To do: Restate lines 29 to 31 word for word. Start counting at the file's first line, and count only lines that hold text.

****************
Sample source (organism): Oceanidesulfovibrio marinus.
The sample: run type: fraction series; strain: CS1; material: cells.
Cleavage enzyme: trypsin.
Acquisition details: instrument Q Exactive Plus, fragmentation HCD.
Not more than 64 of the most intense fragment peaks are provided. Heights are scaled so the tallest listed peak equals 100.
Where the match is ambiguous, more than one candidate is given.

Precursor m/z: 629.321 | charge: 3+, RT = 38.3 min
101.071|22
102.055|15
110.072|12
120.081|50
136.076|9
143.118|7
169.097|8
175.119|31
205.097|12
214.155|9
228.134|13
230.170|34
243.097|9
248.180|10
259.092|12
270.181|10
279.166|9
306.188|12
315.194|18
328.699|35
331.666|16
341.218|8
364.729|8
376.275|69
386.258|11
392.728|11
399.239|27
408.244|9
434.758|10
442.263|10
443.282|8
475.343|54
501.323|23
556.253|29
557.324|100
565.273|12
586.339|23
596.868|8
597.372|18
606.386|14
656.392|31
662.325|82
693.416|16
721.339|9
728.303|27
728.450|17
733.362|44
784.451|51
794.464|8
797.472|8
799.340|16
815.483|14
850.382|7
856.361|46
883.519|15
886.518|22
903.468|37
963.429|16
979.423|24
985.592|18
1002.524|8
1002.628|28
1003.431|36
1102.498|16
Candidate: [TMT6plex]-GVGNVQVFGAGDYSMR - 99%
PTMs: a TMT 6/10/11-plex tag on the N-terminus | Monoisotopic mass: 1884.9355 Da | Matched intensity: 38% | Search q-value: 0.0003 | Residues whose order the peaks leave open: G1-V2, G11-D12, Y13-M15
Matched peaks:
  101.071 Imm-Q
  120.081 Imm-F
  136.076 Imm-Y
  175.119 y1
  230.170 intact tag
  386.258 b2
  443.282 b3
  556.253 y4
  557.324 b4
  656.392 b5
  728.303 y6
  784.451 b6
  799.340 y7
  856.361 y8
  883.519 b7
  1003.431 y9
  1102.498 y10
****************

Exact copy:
341.218|8
364.729|8
376.275|69